Prior to owning a Kindle, I usually frequented a used book store a couple of blocks away (probably 90% of my purchases). After reading them, the used bookstore would buy them back at 50% of what I paid, making it very cheap to read dozens of books a month.
    I belong to a book club (same one for over 20 years now) where I follow my favorite authors and buy hardcover, new releases only(about 5% of my books). I keep these books and reread them prior to a new book in the series many times.
    The remaining books I would buy at a bookstore or at author signings. They tended to be more "work related" or academic, but not always.

    My husband bought me a Kindle for Christmas...that has changed my buying habits significantly. I have discovered that you can fit literally hundreds of ebooks on this tiny device and take all of them with me everywhere! In addition, my credit card points can be cashed in for gift certificates to buy the ebooks. Consequently, now, about 95% of my books are ebooks bought online, but really at no cost to me because I used reward points.
    This has affected what I use my credit card for as well (everything, instead of some things) in order to accumulate points.

    Free is a pretty good deal for new releases...

  8. Wow Ann! It sounds like you have a great deal going there. Unfortunately, I save my rewards for air travel ;-) I definitely want to get into ebook versions, but trying to decide on a device. I would probably still buy a good percentage though at bookstores. Maybe book stores should have connections set-up so if you are browsing you can immediately download into your device. I so love browsing :-)

  9. Hi Alexis, the only books I buy in paper are at book signings or at my writers' group meetings (about 10%). And I save these to read on vacation or at the beach.

    Most of the books I buy are e-books, and I buy them when sites have sales, or when friends have e-releases (60%). And my newest thing is audio books. I joined the Audible club and I download books to iTunes then onto my iPod and listen when I'm working out and at night in bed. So, let's see what % is left - 30%.

    While I love reading a book with my eyes, they get so tired by the end of the day, I don't want to strain them, so audio books will play heavily in my future.

    And like Jennifer, my hubby only buys books - usually hardcover first editions at authors' book signings. He has expensive taste! I downloaded an audio book for him yesterday and loaded it onto his Nano as a surprise. He just stared at me for a few seconds then said, "Huh." We'll see if he ever listens to it.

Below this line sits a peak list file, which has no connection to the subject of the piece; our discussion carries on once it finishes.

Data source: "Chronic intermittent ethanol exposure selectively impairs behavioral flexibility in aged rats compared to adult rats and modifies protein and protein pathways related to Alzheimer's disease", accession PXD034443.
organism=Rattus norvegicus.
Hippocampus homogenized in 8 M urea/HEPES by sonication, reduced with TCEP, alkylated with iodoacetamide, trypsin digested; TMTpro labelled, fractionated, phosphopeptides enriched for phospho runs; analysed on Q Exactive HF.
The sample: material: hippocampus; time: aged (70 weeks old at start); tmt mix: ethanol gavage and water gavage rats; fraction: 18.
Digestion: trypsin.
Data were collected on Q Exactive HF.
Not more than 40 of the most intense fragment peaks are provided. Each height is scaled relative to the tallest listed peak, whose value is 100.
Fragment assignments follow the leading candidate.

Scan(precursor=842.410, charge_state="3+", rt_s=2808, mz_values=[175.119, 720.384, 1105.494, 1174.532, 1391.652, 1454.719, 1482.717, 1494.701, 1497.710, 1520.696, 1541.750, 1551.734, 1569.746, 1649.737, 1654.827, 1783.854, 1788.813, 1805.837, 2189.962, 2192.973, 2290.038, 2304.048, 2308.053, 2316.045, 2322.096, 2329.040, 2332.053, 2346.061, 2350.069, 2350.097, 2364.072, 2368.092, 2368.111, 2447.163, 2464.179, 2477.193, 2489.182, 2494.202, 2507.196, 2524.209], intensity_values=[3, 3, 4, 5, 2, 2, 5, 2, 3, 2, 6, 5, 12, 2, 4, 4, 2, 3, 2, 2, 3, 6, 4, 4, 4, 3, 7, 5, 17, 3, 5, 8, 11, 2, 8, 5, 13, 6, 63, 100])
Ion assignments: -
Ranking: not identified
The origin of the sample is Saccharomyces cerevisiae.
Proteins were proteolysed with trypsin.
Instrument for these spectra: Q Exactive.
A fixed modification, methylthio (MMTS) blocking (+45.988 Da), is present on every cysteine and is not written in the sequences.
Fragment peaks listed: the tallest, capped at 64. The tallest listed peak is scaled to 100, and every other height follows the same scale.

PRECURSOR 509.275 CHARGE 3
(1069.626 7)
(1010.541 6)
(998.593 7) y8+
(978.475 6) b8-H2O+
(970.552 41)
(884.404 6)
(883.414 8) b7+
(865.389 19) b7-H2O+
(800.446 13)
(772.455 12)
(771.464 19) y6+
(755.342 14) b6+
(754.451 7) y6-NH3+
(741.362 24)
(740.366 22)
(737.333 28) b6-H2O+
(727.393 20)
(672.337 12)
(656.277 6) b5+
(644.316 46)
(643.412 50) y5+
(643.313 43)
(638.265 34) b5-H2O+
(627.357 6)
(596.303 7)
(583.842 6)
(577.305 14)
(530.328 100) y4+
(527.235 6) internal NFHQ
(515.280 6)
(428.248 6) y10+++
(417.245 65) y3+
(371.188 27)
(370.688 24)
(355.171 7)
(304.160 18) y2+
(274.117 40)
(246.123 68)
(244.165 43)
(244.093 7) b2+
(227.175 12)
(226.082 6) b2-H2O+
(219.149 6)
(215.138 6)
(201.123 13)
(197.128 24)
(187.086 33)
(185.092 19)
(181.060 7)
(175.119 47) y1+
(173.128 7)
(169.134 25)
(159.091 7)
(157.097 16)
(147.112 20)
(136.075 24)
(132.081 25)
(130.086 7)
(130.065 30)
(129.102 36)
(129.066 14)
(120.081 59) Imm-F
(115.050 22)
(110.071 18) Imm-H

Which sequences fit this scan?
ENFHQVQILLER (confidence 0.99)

Thanks for compiling this, Alexis. It's interesting to see what everyone chooses!

  10. Hi Laura,

    So you are now into audio books. That's a great idea, especially for us writers who spend so much time in front of the computer! I can see you have definitely embraced the technical world of books. Gee, you're making me feel a bit old. Do what does that say about our menfolk? ;-)

  11. Hi Alexis,

    I love the smell and clean crisp feel to a new book. So buying them new would be my first choice. Since I read so many books that is not always feasible. I buy most of my new books from authors I know, then order used online for my writing and reference books and the majority of books I read I find in the used book sale at my local library. I literally buy at least $5 worth of books every week there. They range in price from .50 to $2. So I get tons of books for cheap. The only downside to this is I have so many books and such a love affair for them that I have a very hard time selling or giving any of them away when I'm finished reading:)

  12. Hi Jennifer,

    I agree with you. There is nothing like a brand new book to read. I used to buy tons of books used as well, mostly the classics. If I had one Jane Austen book, I had to have them all! One thing cured me though . . . moving. Yup, every 6 years. Forced me to give away so many of those wonderful books :-( But the good news is they found homes with others who could appreciate them.